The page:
Notwithstanding this, Hong Kong – and its relationship with China – was in fact changing rapidly. Herein lies a fundamental reason for the present unrest: the growing sense of dislocation among a section of Hong Kong’s population. During the 20 years or so prior to the handover, the territory enjoyed its golden era – not because of the British but because of the Chinese. In 1978 Deng Xiaoping embarked on his reform programme, and China began to grow rapidly. It was still, however, a relatively closed society. Hong Kong was the beneficiary – it became the entry point to China, and as a result attracted scores of multinational companies and banks that wanted to gain access to the Chinese market. Hong Kong got rich because of China. It also fed an attitude of hubris and arrogance. The Hong Kong Chinese came to enjoy a much higher standard of living than the mainlanders. They looked down on the latter as poor, ignorant and uncouth peasants, as greatly their inferior. They preferred – up to a point – to identify with westerners rather than mainlanders, not because of democracy (the British had never allowed them any) but primarily because of money and the status that went with it.

Much has changed since 1997. The Chinese economy has grown many times, the standard of living of the Chinese likewise. If you want to access the Chinese market nowadays, why move to Hong Kong when you can go straight to Beijing, Shanghai, Guangzhou, Chengdu and a host of other major cities? Hong Kong has lost its role as the gateway to China. Where previously Hong Kong was China’s unrivalled financial centre, now it is increasingly dwarfed by Shanghai. Until recently, Hong Kong was by far China’s largest port: now it has been surpassed by Shanghai and Shenzhen, and Guangzhou will shortly overtake it.

Two decades ago westerners comprised the bulk of Hong Kong’s tourists, today mainlanders account for the overwhelming majority, many of them rather more wealthy than most Hong Kong Chinese. Likewise, an increasing number of mainlanders have moved to the territory – which is a growing source of resentment. If China needed Hong Kong in an earlier period, this is no longer nearly as true as it was. On the contrary, without China, Hong Kong would be in deep trouble.

Understandably, many Hong Kong Chinese are struggling to come to terms with these new realities. They are experiencing a crisis of identity and a sense of displacement. They know their future is inextricably bound up with China but that is very different from embracing the fact. Yet there is no alternative: China is the future of Hong Kong.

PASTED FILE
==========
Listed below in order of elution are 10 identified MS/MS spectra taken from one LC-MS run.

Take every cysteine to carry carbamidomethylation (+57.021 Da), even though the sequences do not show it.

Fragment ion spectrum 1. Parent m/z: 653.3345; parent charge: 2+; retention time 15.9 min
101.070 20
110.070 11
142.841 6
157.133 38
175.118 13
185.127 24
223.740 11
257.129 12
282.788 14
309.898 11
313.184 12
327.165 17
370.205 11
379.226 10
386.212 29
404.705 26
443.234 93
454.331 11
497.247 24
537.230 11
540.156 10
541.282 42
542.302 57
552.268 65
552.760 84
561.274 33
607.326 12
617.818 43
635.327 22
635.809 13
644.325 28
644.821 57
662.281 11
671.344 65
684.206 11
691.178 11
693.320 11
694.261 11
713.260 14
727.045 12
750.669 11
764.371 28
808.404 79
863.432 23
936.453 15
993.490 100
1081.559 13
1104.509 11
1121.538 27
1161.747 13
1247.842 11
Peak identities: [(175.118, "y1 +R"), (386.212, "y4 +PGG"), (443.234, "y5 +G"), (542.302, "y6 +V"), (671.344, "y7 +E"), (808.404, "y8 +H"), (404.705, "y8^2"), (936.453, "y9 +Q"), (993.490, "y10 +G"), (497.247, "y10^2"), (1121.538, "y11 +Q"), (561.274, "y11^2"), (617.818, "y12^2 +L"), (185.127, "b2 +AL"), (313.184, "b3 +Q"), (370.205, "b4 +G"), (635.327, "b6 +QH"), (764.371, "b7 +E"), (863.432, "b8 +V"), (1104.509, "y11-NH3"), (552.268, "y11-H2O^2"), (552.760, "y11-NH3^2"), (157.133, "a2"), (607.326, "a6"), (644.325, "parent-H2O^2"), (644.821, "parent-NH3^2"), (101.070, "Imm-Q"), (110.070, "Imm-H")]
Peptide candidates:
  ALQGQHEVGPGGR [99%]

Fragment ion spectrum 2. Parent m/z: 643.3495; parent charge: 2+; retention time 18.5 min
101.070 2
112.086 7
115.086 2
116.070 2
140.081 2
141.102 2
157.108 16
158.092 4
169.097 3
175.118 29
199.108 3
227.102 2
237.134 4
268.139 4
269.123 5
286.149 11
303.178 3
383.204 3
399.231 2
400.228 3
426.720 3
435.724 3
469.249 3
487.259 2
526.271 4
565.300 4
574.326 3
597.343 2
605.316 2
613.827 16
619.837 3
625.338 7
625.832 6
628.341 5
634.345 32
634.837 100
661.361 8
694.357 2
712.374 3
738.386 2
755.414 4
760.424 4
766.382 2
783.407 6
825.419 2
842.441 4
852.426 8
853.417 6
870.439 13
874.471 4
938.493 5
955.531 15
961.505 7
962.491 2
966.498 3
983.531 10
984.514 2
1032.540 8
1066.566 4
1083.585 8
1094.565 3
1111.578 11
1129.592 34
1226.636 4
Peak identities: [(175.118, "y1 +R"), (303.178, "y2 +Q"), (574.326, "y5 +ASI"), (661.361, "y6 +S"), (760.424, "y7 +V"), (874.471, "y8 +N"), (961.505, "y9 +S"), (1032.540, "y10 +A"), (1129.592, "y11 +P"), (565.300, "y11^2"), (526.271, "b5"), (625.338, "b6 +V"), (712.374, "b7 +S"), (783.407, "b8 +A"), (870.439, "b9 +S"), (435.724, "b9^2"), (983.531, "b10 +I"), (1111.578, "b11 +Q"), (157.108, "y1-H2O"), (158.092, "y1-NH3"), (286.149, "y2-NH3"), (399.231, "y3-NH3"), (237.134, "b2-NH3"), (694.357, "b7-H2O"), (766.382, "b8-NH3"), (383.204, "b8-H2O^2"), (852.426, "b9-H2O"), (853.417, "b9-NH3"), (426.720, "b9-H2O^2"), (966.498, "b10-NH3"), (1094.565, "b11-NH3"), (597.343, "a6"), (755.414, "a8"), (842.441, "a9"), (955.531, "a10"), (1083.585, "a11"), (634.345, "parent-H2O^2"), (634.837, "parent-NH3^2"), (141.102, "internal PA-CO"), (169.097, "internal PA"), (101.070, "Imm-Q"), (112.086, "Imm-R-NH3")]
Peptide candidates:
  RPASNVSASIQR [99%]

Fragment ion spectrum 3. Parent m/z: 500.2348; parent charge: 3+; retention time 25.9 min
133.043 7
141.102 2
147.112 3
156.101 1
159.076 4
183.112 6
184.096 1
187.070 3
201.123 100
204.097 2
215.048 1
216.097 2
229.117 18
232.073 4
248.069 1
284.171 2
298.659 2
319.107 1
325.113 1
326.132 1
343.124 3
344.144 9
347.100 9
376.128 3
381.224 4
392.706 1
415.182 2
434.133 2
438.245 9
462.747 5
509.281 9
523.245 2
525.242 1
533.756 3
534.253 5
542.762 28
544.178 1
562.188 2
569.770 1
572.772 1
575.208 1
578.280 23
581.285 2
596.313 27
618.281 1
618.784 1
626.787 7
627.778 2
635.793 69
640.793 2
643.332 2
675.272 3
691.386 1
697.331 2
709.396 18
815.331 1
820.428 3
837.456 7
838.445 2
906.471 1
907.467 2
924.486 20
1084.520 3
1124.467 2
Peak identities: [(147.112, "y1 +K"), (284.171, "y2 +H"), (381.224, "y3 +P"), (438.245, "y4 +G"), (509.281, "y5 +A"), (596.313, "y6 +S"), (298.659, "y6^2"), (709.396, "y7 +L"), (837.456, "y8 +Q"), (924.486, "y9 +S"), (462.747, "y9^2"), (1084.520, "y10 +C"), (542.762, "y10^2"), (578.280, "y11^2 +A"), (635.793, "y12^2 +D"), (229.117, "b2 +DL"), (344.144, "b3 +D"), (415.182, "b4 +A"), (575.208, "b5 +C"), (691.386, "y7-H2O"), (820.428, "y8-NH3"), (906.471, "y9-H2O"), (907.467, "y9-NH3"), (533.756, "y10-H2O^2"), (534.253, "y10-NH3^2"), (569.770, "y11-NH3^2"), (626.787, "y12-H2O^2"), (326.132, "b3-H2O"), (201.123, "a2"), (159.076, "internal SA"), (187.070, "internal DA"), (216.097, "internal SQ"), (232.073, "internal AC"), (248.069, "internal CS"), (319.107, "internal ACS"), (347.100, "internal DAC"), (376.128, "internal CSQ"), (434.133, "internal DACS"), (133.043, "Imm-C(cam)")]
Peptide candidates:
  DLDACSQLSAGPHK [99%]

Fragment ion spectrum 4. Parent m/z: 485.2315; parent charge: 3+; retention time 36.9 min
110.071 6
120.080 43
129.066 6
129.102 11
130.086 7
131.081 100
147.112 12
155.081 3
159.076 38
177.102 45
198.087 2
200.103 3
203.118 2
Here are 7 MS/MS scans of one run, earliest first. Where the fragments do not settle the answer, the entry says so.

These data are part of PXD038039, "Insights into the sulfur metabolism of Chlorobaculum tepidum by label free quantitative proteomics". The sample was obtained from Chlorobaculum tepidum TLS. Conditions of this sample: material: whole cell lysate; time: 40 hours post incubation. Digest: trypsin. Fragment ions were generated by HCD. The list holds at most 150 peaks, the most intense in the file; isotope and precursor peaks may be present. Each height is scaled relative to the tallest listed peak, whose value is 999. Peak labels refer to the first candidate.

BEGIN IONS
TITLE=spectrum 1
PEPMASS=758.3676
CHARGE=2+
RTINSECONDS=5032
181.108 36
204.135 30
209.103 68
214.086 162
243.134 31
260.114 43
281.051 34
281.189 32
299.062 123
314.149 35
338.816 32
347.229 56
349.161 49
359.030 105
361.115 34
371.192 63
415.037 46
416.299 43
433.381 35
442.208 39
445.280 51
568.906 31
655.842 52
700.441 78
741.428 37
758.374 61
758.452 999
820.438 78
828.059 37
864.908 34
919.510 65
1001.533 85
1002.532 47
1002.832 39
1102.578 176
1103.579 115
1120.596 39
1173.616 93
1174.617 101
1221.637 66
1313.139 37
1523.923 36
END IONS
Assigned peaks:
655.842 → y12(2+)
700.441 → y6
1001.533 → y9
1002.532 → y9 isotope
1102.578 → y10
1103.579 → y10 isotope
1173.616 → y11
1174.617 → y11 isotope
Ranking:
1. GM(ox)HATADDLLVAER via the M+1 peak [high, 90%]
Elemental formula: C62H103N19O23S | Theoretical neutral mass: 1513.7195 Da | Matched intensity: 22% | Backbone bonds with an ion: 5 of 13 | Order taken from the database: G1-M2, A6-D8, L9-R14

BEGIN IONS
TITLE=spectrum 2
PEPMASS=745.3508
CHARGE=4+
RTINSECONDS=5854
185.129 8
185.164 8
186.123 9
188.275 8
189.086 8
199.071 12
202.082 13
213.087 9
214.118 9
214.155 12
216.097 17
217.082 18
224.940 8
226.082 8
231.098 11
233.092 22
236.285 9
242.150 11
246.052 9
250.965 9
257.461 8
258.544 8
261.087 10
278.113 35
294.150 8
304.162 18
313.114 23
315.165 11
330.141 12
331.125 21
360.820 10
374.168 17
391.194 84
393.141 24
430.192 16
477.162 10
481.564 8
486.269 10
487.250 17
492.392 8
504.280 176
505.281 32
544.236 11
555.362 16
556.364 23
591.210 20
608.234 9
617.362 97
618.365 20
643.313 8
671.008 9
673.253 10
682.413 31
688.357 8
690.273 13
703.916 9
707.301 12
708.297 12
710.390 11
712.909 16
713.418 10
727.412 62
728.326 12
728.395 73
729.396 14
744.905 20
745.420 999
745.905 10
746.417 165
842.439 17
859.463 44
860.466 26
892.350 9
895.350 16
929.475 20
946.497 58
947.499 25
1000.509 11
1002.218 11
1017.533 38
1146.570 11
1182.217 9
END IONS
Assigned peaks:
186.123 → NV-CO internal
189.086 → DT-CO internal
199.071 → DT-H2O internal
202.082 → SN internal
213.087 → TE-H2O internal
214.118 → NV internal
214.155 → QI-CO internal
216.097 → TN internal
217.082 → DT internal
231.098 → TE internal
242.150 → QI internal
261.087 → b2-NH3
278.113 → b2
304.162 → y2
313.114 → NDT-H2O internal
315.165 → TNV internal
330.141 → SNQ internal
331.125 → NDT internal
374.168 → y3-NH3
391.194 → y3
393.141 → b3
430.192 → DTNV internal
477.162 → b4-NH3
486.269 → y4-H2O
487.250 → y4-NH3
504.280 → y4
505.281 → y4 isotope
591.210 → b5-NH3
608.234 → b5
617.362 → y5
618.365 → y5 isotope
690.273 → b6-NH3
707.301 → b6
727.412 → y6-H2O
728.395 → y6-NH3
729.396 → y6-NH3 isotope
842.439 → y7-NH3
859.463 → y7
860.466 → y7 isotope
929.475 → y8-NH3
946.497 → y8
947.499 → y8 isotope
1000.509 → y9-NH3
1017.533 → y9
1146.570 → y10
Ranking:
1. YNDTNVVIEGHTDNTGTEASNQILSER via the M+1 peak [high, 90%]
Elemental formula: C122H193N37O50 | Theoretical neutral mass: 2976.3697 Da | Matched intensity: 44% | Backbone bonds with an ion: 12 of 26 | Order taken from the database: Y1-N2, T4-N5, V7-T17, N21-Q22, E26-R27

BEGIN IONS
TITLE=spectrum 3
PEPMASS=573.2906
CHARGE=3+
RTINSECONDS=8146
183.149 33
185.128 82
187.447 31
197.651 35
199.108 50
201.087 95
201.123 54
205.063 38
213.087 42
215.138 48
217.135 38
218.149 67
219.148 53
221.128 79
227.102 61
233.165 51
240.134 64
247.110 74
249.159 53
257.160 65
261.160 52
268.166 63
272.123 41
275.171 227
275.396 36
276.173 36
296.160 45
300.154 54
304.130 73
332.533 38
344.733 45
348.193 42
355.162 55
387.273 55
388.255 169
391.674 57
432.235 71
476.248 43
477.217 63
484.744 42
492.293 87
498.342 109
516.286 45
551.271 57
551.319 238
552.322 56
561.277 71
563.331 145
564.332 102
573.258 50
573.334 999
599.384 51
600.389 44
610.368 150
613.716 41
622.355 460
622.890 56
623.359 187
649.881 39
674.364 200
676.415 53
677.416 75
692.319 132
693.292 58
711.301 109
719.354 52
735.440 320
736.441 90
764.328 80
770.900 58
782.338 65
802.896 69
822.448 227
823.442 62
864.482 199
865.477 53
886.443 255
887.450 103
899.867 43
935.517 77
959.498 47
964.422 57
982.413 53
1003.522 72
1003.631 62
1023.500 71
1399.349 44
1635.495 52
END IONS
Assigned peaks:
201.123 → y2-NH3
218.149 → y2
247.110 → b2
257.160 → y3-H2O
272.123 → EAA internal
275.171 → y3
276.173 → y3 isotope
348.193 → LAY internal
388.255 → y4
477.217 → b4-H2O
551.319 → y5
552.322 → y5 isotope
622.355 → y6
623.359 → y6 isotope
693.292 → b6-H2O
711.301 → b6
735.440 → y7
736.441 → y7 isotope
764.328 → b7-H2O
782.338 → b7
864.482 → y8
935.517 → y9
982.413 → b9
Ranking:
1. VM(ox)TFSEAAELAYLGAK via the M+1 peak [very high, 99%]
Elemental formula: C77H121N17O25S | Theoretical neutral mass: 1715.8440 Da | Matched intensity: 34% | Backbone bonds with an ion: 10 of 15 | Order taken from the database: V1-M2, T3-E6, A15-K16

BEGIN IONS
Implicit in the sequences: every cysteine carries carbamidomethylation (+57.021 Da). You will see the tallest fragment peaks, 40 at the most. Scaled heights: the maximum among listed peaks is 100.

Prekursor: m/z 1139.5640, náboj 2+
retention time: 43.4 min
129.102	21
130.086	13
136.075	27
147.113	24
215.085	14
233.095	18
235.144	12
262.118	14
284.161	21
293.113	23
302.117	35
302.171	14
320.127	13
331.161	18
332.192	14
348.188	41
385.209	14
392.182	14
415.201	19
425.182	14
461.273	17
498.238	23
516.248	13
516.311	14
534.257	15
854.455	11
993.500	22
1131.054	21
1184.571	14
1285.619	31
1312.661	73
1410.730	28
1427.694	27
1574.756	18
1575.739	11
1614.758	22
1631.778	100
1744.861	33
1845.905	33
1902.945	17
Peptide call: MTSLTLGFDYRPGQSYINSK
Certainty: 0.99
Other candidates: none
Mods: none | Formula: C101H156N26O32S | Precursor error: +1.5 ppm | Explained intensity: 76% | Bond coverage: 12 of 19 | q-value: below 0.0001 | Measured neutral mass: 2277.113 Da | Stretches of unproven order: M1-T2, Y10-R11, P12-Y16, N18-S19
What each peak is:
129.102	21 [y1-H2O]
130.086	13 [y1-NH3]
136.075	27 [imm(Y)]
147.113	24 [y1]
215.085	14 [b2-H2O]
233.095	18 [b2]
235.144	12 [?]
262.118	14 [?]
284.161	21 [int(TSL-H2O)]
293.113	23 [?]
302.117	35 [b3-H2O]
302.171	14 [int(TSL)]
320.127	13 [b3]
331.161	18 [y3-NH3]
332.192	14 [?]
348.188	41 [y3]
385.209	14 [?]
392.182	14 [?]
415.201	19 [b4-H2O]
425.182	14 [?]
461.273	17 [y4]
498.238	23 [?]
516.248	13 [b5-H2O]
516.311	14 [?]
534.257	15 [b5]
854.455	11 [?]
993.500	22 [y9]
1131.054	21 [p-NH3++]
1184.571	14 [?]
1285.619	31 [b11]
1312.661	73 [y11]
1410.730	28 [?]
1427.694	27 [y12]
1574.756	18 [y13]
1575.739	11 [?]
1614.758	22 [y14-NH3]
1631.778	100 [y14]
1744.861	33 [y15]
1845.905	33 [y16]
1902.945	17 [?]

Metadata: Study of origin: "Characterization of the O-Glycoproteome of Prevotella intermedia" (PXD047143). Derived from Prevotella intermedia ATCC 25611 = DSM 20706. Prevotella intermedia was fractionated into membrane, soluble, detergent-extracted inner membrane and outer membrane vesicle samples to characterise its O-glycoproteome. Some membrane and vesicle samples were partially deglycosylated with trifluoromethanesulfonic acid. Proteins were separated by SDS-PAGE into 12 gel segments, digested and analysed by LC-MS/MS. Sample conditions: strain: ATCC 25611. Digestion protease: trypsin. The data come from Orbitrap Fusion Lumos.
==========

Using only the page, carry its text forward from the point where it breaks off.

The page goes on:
All these issues, in a most complex way, are being played out in the present arguments over universal suffrage. Hong Kong is divided. About half the population support China’s proposals on universal suffrage, either because they think they are a step forward or because they take the pragmatic view that they will happen anyway. The other half is opposed. A relatively small minority of these have never really accepted Chinese sovereignty. Anson Chan, the former head of the civil service under Chris Patten, and Jimmy Lai, a prominent businessman, fall into this category, and so do some of the Democrats. Then there is a much larger group, among them many students, who oppose Beijing’s plans for more idealistic reasons.

One scenario can be immediately discounted. China will not accept the election of a chief executive hostile to Chinese rule. If the present unrest continues, then a conceivable backstop might be to continue indefinitely with the status quo, which, from the point of view of democratic change, both in Hong Kong and China, would be a retrograde step. More likely is that the Chinese government will persist with its proposals, perhaps with minor concessions, and anticipate that the opposition will slowly abate. This remains the most likely scenario.

An underlying weakness of Chinese rule has nevertheless been revealed by these events. One of the most striking features of Hong Kong remains the relative absence of a mainland political presence. The Chinese have persisted with what can best be described as a hands-off approach. Their relationship to the administration is either indirect or behind the scenes. Strange as it may seem, the Chinese are not involved in the cut and thrust of political argument. They will need to find more effective ways of making their views clear and arguing their case – not in Beijing but in Hong Kong.

The CPF Protest and Bad Manners

From a real protest in Hong Kong, the CPF protest a few days ago is a bad comedy in comparison. There is finally closure of sorts. Roy Ngerng offered an apology fo disrupting the YMCA event at Hong Lim Park on Saturday. No sound from shrieking Han Hui Hui, the other chief culprit. Maybe she was not so contrite as Roy because Roy is the one that needs long term unwavering public support in his legal wrangle with the PM.